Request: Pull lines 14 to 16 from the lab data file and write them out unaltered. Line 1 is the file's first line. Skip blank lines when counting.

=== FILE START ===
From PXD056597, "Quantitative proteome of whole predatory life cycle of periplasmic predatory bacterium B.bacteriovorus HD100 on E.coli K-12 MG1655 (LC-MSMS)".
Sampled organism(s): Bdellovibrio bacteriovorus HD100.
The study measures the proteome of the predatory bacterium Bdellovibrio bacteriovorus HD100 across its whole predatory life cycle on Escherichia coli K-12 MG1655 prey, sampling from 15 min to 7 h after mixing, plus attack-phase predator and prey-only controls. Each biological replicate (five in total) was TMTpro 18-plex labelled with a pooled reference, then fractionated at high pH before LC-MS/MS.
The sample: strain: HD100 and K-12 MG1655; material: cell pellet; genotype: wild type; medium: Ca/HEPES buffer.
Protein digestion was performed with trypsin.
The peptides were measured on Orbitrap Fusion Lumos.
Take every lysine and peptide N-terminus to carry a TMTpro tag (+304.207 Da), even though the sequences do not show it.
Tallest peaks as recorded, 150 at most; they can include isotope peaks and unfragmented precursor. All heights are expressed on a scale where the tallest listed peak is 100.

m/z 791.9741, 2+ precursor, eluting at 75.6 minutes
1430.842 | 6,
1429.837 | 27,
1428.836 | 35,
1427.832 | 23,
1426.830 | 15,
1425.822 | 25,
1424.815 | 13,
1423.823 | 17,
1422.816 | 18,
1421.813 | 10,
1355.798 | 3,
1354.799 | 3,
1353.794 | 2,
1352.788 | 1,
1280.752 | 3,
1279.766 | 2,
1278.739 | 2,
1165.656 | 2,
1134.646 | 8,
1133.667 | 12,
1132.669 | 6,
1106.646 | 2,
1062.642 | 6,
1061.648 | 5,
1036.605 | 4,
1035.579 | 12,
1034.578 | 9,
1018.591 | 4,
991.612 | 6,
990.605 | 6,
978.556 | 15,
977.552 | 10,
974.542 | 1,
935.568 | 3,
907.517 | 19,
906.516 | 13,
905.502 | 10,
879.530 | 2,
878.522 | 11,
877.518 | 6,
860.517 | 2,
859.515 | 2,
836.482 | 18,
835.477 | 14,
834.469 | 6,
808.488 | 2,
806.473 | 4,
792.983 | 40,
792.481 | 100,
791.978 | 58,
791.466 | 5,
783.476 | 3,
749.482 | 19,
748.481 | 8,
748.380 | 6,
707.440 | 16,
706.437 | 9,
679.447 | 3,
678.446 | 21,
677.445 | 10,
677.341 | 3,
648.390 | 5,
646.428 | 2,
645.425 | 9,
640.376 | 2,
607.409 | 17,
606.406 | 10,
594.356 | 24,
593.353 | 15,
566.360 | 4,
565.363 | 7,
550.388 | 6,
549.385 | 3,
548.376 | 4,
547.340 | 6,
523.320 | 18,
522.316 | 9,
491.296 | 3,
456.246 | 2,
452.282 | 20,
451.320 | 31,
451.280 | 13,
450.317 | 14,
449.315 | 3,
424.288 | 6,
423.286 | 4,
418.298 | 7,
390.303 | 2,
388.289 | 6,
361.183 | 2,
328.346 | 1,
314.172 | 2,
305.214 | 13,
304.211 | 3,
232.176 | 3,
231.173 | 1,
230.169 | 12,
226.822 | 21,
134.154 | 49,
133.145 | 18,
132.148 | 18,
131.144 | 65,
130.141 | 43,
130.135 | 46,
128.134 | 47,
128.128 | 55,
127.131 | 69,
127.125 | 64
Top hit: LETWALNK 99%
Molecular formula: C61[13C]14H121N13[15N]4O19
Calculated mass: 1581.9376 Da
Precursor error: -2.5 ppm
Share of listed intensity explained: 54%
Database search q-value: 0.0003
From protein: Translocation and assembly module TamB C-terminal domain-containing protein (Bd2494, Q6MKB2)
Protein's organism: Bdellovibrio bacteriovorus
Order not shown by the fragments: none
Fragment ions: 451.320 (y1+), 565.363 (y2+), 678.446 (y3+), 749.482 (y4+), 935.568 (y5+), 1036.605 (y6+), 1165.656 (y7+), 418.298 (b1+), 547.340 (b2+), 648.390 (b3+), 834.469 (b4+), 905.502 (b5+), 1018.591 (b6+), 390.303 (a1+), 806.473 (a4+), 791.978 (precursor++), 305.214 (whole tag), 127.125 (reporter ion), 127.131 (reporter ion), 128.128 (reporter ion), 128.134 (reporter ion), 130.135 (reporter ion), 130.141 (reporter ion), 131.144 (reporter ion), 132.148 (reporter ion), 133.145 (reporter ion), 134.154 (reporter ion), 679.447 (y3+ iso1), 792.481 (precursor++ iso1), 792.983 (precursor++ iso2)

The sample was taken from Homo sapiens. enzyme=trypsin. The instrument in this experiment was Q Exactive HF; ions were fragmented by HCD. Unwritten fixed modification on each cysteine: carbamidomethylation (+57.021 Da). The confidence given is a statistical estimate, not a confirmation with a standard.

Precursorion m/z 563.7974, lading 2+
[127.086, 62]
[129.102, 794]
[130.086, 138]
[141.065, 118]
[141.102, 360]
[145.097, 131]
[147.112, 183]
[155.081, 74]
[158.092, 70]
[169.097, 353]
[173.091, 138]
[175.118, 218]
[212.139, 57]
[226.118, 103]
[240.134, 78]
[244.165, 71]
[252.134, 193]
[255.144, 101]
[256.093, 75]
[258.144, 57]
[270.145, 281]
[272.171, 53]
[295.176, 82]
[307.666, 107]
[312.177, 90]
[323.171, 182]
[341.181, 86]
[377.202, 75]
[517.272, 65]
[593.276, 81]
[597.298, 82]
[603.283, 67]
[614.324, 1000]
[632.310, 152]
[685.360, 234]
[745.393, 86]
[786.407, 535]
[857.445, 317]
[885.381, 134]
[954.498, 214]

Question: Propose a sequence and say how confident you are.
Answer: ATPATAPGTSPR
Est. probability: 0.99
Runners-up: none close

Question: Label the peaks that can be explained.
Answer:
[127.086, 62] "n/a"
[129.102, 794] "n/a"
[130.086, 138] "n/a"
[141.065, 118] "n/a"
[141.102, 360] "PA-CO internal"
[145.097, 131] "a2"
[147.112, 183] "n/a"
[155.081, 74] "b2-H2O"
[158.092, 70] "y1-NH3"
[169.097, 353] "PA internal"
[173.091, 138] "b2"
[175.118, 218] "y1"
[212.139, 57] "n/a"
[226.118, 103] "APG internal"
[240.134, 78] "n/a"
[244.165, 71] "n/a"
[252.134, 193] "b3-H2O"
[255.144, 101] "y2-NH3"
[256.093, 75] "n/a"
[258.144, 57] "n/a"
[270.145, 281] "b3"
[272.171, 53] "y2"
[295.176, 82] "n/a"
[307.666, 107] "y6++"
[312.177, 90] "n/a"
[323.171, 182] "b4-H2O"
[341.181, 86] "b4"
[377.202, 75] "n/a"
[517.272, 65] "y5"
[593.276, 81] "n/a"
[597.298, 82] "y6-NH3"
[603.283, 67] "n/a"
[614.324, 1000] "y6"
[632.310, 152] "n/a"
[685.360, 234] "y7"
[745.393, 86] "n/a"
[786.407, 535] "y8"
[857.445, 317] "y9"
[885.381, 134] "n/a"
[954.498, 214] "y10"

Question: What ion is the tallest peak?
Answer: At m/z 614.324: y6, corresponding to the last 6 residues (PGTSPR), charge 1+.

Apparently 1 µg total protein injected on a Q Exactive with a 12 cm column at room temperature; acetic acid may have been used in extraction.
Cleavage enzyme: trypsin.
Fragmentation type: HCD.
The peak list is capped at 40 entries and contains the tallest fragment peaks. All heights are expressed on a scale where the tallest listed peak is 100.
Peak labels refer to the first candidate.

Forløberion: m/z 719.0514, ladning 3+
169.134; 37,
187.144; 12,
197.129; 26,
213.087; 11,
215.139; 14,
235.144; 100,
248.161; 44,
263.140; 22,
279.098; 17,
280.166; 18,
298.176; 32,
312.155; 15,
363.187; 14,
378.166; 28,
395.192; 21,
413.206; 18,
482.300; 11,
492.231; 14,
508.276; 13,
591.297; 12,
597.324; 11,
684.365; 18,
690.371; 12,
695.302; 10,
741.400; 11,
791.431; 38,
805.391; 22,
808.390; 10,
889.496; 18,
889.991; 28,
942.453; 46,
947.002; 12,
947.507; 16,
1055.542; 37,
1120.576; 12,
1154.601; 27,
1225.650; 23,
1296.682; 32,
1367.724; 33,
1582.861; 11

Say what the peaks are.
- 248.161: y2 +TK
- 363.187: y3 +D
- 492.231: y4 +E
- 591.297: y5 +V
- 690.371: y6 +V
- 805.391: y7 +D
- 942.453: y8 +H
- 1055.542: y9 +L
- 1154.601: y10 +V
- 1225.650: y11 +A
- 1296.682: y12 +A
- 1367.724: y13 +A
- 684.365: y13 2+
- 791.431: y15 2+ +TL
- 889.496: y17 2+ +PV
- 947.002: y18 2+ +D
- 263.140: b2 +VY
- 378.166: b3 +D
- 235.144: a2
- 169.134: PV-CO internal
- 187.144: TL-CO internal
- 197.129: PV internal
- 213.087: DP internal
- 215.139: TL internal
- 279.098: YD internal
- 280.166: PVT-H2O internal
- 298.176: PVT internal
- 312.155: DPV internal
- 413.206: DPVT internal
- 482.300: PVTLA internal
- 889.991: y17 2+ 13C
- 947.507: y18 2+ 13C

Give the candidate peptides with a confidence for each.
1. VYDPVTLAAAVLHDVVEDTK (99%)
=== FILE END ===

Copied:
1426.830 | 15,
1425.822 | 25,
1424.815 | 13,